On Friday night, Egyptians and expats gathered under the glow of orange and blue lights outside Darb 1718 for an evening of music celebrating the diplomatic and cultural relationship between Egypt and Poland. A group of Polish and Egyptian musicians, led by Maria Pomianowska, performed music to accompany Arabic translations of poetry by Polish Nobel laureate Czeslaw Milosz.
Professor Hanaa Abdel Fattah, the sole translator of Milosz’s work into Arabic, introduced the show, discussing generally how he tried to capture the “spirit” of the original Polish in a way that comported with “Arabic expectations.” Nevertheless, he argued, the “universality” of the poetry’s ideas transcends the language of its expression. “The idea that Egyptians don’t read poetry is a big lie,” he concluded, citing the fact that the first printing of his translations of Milosz had sold out.
Throughout the evening, diplomats were ready to connect the literature and music with political themes. “Milosz’s poems,” announced the Polish ambassador Piotr Puchta, “brought the spirit of freedom and democracy to the Polish people.”
Marcia Styszynski, an official with the Polish embassy in Cairo, told Daily News Egypt that several days before, the musicians had met at the Cairo Jazz Club, which also sponsored the event, and without rehearsal began to improvise spontaneously with one another. Suggesting a political lesson, he told me, “Musicians can cooperate together without any problems.”
The ensemble, comprised of Arabic and Polish folk instruments, wove together the two styles by highlighting their shared traits. In both musical traditions, long, sustained drones figure prominently, whether sitting under the introspective taqasim of Arabic music or the rollicking dances of Polish music.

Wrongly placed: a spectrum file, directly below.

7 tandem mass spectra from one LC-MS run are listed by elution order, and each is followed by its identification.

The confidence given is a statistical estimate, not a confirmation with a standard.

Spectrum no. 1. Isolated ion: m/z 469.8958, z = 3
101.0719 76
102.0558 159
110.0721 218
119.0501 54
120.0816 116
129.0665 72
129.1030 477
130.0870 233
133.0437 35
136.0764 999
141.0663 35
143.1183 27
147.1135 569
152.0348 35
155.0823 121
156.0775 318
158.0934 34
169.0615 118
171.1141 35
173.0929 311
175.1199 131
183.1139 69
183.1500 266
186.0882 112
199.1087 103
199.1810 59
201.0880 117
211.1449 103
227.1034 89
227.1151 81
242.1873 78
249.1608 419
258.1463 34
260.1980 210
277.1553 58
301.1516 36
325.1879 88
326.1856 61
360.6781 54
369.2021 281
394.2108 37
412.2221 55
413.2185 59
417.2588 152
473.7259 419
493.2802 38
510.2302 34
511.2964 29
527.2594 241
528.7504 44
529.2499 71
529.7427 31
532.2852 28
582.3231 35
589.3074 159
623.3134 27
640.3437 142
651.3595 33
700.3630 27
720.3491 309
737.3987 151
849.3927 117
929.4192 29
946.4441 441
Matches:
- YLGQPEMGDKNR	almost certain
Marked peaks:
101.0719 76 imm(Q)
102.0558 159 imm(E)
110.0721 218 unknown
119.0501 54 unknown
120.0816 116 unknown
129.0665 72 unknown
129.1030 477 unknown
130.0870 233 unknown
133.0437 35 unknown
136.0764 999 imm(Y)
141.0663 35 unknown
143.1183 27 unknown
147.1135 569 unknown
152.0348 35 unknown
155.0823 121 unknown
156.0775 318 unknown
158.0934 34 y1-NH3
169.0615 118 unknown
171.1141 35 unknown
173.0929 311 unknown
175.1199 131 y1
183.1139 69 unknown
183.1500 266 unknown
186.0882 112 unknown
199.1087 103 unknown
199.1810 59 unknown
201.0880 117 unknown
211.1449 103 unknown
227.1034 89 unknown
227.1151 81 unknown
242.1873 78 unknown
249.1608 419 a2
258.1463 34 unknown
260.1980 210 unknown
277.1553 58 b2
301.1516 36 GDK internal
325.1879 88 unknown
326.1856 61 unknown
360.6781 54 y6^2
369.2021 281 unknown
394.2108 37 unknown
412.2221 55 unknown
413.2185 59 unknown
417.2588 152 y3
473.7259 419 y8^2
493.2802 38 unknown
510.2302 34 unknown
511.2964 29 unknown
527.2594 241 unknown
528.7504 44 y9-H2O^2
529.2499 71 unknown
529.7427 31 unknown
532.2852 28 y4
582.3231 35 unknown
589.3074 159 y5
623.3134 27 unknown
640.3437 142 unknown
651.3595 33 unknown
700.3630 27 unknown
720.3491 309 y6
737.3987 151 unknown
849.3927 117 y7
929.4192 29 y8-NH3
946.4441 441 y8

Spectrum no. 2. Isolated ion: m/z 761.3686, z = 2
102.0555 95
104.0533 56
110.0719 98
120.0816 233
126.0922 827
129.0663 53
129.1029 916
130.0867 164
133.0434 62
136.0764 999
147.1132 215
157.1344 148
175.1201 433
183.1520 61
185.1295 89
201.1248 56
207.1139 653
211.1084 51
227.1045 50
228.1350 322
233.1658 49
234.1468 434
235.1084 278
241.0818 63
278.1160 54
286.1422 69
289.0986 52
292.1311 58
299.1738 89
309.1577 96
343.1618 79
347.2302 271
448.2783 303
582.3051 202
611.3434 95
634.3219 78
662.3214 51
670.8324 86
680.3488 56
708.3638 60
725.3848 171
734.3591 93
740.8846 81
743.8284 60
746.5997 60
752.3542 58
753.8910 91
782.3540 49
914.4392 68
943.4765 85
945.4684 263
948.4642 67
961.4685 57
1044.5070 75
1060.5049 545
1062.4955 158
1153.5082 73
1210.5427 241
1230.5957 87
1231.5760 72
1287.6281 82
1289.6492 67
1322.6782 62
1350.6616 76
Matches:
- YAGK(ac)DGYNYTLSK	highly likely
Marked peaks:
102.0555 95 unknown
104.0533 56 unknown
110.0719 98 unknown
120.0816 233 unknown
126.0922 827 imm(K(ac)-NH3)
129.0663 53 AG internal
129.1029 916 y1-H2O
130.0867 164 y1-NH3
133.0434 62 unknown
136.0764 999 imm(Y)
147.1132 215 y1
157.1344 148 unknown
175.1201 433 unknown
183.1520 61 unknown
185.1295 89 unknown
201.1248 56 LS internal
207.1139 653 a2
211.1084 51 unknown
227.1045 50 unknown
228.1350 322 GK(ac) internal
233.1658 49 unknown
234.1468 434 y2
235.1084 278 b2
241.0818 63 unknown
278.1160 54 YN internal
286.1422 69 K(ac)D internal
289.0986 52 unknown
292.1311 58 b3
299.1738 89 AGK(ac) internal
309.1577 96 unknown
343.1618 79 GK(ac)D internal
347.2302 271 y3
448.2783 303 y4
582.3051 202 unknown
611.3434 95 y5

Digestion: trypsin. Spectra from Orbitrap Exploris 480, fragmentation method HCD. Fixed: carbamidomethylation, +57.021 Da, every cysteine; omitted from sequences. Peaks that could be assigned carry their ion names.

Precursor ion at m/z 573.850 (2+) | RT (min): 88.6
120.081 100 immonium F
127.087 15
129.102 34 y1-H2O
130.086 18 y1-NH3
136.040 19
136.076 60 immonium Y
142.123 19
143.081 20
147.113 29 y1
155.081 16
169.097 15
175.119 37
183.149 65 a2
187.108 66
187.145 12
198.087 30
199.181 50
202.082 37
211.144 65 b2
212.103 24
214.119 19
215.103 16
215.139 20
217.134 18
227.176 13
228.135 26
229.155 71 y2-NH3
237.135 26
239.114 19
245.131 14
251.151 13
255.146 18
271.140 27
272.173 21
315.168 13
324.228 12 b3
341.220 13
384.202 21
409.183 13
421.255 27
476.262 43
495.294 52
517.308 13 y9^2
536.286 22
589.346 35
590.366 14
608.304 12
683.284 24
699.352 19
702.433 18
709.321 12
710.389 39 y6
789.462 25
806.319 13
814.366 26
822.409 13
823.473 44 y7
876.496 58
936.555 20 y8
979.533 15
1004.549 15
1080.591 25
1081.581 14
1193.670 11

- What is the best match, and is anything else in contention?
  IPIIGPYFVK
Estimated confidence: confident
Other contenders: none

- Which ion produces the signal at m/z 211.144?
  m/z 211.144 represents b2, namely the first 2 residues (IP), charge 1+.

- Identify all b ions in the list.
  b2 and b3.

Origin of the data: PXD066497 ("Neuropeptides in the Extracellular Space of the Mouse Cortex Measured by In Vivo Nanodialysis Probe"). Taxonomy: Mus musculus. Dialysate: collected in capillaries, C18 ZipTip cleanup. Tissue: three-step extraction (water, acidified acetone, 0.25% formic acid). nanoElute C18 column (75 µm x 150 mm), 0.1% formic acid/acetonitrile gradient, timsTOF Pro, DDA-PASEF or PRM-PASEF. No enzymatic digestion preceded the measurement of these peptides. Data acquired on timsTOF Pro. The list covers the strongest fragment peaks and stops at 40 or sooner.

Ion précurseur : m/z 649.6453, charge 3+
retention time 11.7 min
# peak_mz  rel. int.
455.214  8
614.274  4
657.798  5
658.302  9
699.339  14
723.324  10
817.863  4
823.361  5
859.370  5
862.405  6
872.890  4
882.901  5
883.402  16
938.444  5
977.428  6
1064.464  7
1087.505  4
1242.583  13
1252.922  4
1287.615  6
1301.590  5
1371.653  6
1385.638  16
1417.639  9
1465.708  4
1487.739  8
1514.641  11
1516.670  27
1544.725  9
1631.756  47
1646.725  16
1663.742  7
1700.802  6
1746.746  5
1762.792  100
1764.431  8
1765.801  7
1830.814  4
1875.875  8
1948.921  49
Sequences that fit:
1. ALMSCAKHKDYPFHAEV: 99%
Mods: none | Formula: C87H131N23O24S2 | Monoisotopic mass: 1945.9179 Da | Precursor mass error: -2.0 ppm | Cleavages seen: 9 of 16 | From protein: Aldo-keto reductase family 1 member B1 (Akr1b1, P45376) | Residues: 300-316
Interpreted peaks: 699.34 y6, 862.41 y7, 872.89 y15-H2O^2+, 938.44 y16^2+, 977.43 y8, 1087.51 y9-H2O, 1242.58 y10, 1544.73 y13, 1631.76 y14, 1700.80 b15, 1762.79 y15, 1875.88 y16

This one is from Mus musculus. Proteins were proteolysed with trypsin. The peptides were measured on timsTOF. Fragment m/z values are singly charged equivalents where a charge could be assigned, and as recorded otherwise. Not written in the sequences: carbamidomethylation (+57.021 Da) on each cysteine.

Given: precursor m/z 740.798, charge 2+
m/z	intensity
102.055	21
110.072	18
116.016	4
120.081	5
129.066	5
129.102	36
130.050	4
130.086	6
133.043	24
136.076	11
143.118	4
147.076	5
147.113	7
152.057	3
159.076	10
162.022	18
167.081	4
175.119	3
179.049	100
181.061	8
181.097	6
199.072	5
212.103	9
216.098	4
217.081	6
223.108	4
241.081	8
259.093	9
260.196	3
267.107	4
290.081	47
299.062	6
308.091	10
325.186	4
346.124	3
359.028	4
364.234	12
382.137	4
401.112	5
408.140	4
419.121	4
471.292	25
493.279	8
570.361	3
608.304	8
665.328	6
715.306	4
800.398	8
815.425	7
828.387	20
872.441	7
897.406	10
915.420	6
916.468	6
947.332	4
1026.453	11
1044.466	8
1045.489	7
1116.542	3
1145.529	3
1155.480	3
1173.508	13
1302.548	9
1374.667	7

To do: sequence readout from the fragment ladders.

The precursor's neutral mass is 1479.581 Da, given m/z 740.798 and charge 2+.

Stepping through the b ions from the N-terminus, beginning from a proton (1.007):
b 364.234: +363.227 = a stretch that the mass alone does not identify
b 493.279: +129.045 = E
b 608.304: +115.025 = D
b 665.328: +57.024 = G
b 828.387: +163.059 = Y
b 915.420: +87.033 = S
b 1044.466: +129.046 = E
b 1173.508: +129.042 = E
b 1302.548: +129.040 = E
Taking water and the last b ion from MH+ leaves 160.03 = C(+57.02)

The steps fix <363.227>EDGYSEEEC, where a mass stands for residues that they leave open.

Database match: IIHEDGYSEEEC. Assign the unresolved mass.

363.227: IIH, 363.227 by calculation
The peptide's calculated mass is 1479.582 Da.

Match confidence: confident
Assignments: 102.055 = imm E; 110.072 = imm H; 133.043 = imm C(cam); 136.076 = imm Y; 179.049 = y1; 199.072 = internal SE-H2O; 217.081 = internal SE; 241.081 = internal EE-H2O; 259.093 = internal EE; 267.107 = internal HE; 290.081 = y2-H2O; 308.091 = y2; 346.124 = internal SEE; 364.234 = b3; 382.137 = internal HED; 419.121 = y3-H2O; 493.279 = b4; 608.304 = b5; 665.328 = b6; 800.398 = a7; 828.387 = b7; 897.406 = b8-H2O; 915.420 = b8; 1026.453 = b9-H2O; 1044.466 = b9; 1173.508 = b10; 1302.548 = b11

In the first piece, Arabic verses of Milosz’s poetry rose in rich vocal strides, making way here and there for an extended improvisation by one of the instrumentalists, which included performers on the soprano saxophone, nay, oud, violin, as well as the Polish suka and gadulka, which look like fiddles held on the lap and bowed horizontally.
Bandleader Maria Pomianowska, who plays the suka and is widely known for her work with American cellist Yo-Yo Ma, made eye contact with the other musicians at crucial moments, subtly steering them between plaintive Arabic melodies and quickening, frantic Polish dances. In between some of the pieces, actress Solafa Ghanem read pieces of Milosz’s poetry in Arabic, allowing Abdel Fattah’s translations to stand as music in their own right.
To the untrained ear, Polish folk music sits somewhere between the precision of Russian classical music and the freewheeling excitement of Eastern-European dances. To many Westerners, the complex rhythms of Polish music are represented by the music of classical composer Frederick Chopin. To most, they sound fiendishly difficult.
Egyptian percussionist Khaled Abou Hegazy tightly tailored traditional Arabic rhythms to sit under the angular Polish melodies. Before one piece, Pomianowska joked that Abou Hegazy disliked the one melody because it was too fast to play. They began, repeating the same melody over and over again, each time faster and each time more impressive to the audience. They cheered on the Egyptian musicians, who had clearly pushed their skills to meet the Polish contingent’s tradition.
Towards the end of the concert, the music reached a climax as Pomianowska sang the poetry of Milosz in the original Polish at the very same time her colleague sang in Arabic. They wove the two languages around one another, each making space for the cadence of the other.
“Now, we are very big friends,” Pomianowska told the audience.